How to improve fire safety on Coast Guard, Naval and Merchant Ships
Recent press has published the story about the U.S. Coast Guard Cutter Polar Star which experienced a fire incident on 10th February 2019 in the ship’s incinerator room. During this fire, “four fire extinguishers failed, fire crews spent almost two hours extinguishing the fire.”
Fires are happening frequently at sea on board all types of vessel from coast guard to naval to merchant fleets; it is the second cause of vessel loss after sinking and according to Lloyds List, almost 10% of all total losses at sea for the last ten years have been caused by fire.
“Ships are their own fire brigade”
Sailing alone and at sea throughout the year, vessels are without the ability to call upon the emergency services as a land-based asset might and therefore must be able to protect themselves.
What are the risks?
Fires occur most often in the engine room where there is greater risk of combustion due to the high heats of the machinery and in particular if there is an oil leak. The engine rooms are usually protected therefore by a fixed CO2 gaseous extinguishing system. The CO2 is stored under high pressure in these cylinders (720psi/49bar) and there is a risk that the agent will leak. Some marine service companies estimate that 20% of a ship’s CO2 cylinders have discharged or partially leaked their contents at some point in their lifetime. If the CO2 (or other suppressant clean agents such as FM-200® and Novec™1230 are becoming more widely used) leaks there may be insufficient agent to extinguish a fire event.
“CO2 bottles leak”
The risk of leaking and discharging is accepted as part of their use and this is shown in the regulations that demand their upkeep e.g. IMO SOLAS FSS Ch5. 220.127.116.11: “Means shall be provided for the crew to safely check the quantity of the fire extinguishing medium in the container”
However, a current, widely acknowledged gap in the reliability of many marine firefighting systems is the way in which the fire suppressant levels are checked. Misunderstanding also exists across parts of Shipping regarding the application of the above IMO SOLAS FSS Code.
Time to update the rule book
The traditional method to inspect fire systems is to shut-down, dismantle and weigh each cylinder and re-install the gaseous cylinders: taking 2 people 15 minutes per cylinder. Yet most crews are not trained not certified in this method. There is an alternative method available which the USCG and other Coast Guards, Navies, P&I Clubs, Marine Surveyors and Ship Owners may prefer to recommend because it is safer for their ship, cargo, the fire system itself and their crew. It is also quicker and easier making it a cheaper method: ultrasonic liquid level indication takes just 1 person and 30 seconds per cylinder.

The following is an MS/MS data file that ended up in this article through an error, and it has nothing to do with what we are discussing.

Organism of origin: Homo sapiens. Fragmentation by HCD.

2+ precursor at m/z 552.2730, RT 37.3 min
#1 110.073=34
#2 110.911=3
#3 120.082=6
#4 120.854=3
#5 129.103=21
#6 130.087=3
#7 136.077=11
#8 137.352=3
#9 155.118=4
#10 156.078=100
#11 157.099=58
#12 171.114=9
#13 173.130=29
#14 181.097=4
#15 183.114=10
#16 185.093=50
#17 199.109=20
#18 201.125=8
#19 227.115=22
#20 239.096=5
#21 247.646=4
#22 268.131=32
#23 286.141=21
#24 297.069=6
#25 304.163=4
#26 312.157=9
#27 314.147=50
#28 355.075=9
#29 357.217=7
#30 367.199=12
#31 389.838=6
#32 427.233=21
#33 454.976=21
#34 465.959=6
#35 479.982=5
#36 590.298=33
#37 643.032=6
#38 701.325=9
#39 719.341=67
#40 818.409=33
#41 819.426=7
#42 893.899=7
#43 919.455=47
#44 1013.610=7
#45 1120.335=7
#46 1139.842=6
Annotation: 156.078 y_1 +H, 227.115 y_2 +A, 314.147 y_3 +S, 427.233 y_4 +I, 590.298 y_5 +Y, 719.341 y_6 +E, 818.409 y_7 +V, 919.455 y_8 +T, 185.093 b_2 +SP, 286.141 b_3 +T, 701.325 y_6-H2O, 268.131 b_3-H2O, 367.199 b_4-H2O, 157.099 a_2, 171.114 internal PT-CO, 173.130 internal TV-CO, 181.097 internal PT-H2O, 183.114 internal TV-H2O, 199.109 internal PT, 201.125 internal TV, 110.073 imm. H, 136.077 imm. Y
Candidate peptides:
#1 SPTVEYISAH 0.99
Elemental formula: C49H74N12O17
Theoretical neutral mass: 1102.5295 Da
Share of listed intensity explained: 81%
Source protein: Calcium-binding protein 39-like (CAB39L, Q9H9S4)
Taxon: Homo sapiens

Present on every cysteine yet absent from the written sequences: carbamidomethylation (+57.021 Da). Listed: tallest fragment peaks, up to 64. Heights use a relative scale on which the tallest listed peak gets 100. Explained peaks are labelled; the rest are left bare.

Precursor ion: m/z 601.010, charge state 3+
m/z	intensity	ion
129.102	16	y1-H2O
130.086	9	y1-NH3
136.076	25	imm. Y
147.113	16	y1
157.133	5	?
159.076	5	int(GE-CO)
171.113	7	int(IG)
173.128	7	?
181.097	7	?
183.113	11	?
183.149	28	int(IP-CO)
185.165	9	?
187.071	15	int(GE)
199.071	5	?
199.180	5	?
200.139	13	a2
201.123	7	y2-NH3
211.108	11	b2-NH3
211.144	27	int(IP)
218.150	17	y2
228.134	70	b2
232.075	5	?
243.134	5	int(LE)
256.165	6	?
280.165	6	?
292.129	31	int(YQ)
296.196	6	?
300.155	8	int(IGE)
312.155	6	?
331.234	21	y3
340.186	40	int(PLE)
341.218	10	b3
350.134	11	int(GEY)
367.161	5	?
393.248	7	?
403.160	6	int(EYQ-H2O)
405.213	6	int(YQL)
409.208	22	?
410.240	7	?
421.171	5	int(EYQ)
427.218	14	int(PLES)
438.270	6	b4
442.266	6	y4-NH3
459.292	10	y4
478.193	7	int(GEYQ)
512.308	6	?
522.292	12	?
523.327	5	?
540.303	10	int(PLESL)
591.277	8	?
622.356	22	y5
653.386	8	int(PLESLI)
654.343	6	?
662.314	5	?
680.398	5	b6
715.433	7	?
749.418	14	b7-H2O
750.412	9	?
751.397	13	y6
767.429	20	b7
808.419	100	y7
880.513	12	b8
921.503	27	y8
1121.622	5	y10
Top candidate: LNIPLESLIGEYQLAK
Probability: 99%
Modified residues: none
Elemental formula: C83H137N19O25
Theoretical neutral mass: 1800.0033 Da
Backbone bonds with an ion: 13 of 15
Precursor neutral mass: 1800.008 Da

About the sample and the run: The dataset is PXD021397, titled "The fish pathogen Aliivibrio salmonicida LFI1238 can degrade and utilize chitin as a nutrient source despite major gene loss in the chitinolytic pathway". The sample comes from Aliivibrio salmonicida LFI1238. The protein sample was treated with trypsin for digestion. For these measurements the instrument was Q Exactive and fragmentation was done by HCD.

Innovation: safer ships
Technology allowing for accurate measurement and logging of agent fill levels in fire suppression systems should be used particularly if fixed firefighting systems are being relied upon without the extra layer of safety that insulation would provide.
Ensure Vessel Safety
Bad industry practice is unacceptable when there are IMO SOLAS recommendations in place to mitigate the fire risk which may have catastrophic results due to risk to life, downtime in operation due to ship safety and repair work and incalculable reputational damage. This is a call to respond to regulations with a rigorous attitude, to go above and beyond, to provide security of life and infrastructure.
If your asset costs over £1million, you have members of crew operating, who are priceless, and you are keen to keep your insurance premiums down, is it worth risking a fire?
Frequently Asked Questions:
Q: “Getting 3rd parties to test is too expensive and my crew can’t be trained to do it themselves.”
Q: “But I have pressure gauges on my CO2 Cylinders?”
Q: “What about the fire safety on cruise and ferry vessels?”
A: READ BLOG: Passenger ship fire safety push.
Q: Why is cylinder level testing good?
A: READ BLOG: It is safer, better, faster and cheaper than weighing.
KEYWORDS: Fire Extinguishers, CO2, Ship, US Coast Guard, IMO, Fire at Sea